OPINION19 July 2011

The Apprentices make schoolboy errors

It was frustrating to see that The Apprentice finalists on Sunday had failed to undertake even the most basic form of market research for their dull, unoriginal business concepts.

Were you glued to the television? Were you one of the record 10.7 million people who apparently tuned in to watch Tom Pellereau win the seventh series of BBC1’s The Apprentice, thereby securing himself Lord Sugar as an investor and business partner in a new business which – as far as I could work out – was about producing orthopaedic chairs?

To be honest, by the end, it wasn’t entirely clear what any of the business plans were given that most had been systematically deconstructed and thrown on the scrapheap by Lord Sugar’s henchmen.

The Apprentice makes great television. Not so much a collection of Britain’s brightest business brains, but certainly some of Britain’s biggest egos competing for a prize which, frankly, has very little to do about business. The saddest thing of all is that for many this is their only interaction with entrepreneurial Britain and how sad it was that all of the ideas this year seemed to lack any semblance of innovation.

Part of the reason for the savage deconstruction of the business plans was that each of the finalists appeared to have done little, if any, market research. Jim’s plan for an e-learning business hadn’t involved any market testing among head teachers; Susan’s extravagant forecasts for her cosmetics business were based on what she had achieved from one market stall; Helen’s idea for a concierge business hadn’t taken into account what requirements her potential clients would have and whether she had the contacts to deliver on those requirements; and even Tom’s initial idea to go into companies to assess for back pain hadn’t been run past any real companies.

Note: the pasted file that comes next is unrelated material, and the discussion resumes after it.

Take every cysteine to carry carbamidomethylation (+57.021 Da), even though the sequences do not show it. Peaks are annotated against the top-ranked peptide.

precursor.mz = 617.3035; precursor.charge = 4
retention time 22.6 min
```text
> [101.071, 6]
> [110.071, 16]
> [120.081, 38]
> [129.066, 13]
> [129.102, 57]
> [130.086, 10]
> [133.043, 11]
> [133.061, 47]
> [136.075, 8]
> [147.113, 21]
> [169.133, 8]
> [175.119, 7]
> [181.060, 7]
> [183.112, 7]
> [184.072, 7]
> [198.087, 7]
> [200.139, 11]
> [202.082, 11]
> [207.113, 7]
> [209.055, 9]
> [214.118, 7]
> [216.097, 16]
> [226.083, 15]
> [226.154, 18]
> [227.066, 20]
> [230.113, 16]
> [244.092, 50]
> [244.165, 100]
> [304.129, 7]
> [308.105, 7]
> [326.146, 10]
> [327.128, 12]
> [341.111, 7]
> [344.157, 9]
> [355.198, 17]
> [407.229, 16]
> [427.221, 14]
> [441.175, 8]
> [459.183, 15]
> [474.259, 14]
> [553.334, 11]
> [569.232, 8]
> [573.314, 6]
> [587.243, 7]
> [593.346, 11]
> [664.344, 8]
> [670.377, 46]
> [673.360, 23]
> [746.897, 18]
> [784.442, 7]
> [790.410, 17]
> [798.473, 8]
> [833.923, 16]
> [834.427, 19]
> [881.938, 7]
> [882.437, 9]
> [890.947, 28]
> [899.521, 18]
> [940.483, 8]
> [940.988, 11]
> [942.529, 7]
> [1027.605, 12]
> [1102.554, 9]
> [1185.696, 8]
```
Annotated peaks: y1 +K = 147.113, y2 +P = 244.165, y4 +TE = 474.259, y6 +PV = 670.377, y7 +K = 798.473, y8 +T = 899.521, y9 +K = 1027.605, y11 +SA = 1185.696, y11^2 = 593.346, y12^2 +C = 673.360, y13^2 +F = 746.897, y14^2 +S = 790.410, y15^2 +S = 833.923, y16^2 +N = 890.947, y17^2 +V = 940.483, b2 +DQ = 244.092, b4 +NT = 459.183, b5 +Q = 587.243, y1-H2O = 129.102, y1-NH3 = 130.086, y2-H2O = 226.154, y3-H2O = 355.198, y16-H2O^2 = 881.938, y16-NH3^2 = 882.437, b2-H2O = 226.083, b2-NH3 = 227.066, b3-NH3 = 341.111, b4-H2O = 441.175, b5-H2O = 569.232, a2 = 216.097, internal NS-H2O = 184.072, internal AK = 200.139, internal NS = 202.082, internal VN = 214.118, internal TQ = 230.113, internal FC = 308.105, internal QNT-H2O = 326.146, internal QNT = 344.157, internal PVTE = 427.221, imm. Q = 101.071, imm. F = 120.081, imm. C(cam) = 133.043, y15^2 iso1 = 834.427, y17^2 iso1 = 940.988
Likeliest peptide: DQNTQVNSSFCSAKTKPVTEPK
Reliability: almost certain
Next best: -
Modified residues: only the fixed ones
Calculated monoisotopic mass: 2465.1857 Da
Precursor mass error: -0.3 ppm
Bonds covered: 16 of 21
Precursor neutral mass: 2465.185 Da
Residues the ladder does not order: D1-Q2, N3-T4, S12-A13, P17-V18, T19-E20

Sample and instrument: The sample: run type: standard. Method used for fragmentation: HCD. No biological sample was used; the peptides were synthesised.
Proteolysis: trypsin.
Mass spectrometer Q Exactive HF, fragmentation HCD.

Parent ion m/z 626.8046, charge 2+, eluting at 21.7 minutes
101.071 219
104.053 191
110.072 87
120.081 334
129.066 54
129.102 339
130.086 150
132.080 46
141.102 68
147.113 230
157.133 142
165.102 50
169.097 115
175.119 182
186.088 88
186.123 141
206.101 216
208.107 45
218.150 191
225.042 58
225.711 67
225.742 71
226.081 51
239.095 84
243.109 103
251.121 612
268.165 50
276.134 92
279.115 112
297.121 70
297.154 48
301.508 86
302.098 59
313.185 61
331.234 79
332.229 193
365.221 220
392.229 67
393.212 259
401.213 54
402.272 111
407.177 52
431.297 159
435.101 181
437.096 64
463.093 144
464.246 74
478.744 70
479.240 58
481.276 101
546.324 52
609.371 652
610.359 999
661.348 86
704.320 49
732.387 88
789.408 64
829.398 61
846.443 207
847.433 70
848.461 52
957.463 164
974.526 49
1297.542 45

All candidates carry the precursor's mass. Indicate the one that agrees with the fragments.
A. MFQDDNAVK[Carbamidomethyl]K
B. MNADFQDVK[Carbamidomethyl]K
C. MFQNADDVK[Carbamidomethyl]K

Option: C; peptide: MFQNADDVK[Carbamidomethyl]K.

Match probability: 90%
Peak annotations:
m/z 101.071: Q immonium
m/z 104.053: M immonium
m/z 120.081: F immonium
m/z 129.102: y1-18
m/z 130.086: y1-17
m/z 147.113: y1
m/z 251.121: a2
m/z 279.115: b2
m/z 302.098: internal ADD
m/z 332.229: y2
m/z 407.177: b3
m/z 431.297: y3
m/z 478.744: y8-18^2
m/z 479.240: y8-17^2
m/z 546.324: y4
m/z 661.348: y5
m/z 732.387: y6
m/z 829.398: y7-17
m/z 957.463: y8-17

Aside from the sadness that here was a group of people, smart people, who had managed to only come up with a collection of dull, unoriginal business concepts, it was more frustrating to see that they had failed to even undertake the most basic form of market research. Yes, we need programmes like The Apprentice to promote entrepreneurialism, but we also need it to enthuse and inform current and future business people. And that requires the show to also pass on some fundamental business tenets – one of which is the absolute need to research your market thoroughly before launching a business, service or product, and that requires you to gain the insights of your potential customers as to whether there is even a desire or a need for what you are proposing to sell.

Failure to do so means you are likely to always remain little more than an apprentice.

1 Comment

9 years ago

Lisa this is a beautiful post. Things ayalws have a way of working out. It's the struggles getting there that are hard. One day you'll sit side by sie and just smile because you know you'll be there :) Where you want to be. I wish you good luck on this fabulous and crazy journey!xoxoKatie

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